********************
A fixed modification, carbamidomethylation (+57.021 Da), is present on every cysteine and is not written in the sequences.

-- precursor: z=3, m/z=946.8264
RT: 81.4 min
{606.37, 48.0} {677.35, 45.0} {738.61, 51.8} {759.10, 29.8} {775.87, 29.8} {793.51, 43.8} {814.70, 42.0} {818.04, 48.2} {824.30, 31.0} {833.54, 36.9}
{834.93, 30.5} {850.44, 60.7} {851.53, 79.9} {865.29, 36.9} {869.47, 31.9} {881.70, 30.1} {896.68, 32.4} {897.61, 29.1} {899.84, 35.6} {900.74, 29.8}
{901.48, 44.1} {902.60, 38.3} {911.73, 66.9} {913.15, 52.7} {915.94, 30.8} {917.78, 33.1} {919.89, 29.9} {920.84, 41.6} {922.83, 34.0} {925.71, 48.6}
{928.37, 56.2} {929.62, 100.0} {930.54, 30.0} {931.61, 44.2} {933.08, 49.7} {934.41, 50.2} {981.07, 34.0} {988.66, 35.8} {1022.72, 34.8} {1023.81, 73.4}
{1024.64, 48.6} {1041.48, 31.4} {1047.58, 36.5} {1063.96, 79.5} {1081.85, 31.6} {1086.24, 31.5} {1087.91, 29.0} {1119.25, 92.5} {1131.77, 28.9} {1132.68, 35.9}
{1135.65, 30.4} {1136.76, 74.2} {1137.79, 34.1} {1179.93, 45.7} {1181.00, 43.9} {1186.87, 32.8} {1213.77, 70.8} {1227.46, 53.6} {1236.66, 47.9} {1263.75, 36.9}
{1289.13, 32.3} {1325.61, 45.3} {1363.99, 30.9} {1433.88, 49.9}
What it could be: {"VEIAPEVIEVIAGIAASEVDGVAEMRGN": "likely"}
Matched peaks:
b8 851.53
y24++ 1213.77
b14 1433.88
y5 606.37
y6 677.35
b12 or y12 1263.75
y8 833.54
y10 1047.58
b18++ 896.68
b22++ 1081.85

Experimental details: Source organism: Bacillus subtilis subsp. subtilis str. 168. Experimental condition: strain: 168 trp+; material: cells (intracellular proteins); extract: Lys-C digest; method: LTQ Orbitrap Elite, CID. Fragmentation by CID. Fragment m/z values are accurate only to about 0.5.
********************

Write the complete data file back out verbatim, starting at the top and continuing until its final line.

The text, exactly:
A fixed modification, carbamidomethylation (+57.021 Da), is present on every cysteine and is not written in the sequences.

-- precursor: z=3, m/z=946.8264
RT: 81.4 min
{606.37, 48.0} {677.35, 45.0} {738.61, 51.8} {759.10, 29.8} {775.87, 29.8} {793.51, 43.8} {814.70, 42.0} {818.04, 48.2} {824.30, 31.0} {833.54, 36.9}
{834.93, 30.5} {850.44, 60.7} {851.53, 79.9} {865.29, 36.9} {869.47, 31.9} {881.70, 30.1} {896.68, 32.4} {897.61, 29.1} {899.84, 35.6} {900.74, 29.8}
{901.48, 44.1} {902.60, 38.3} {911.73, 66.9} {913.15, 52.7} {915.94, 30.8} {917.78, 33.1} {919.89, 29.9} {920.84, 41.6} {922.83, 34.0} {925.71, 48.6}
{928.37, 56.2} {929.62, 100.0} {930.54, 30.0} {931.61, 44.2} {933.08, 49.7} {934.41, 50.2} {981.07, 34.0} {988.66, 35.8} {1022.72, 34.8} {1023.81, 73.4}
{1024.64, 48.6} {1041.48, 31.4} {1047.58, 36.5} {1063.96, 79.5} {1081.85, 31.6} {1086.24, 31.5} {1087.91, 29.0} {1119.25, 92.5} {1131.77, 28.9} {1132.68, 35.9}
{1135.65, 30.4} {1136.76, 74.2} {1137.79, 34.1} {1179.93, 45.7} {1181.00, 43.9} {1186.87, 32.8} {1213.77, 70.8} {1227.46, 53.6} {1236.66, 47.9} {1263.75, 36.9}
{1289.13, 32.3} {1325.61, 45.3} {1363.99, 30.9} {1433.88, 49.9}
What it could be: {"VEIAPEVIEVIAGIAASEVDGVAEMRGN": "likely"}
Matched peaks:
b8 851.53
y24++ 1213.77
b14 1433.88
y5 606.37
y6 677.35
b12 or y12 1263.75
y8 833.54
y10 1047.58
b18++ 896.68
b22++ 1081.85

Experimental details: Source organism: Bacillus subtilis subsp. subtilis str. 168. Experimental condition: strain: 168 trp+; material: cells (intracellular proteins); extract: Lys-C digest; method: LTQ Orbitrap Elite, CID. Fragmentation by CID. Fragment m/z values are accurate only to about 0.5.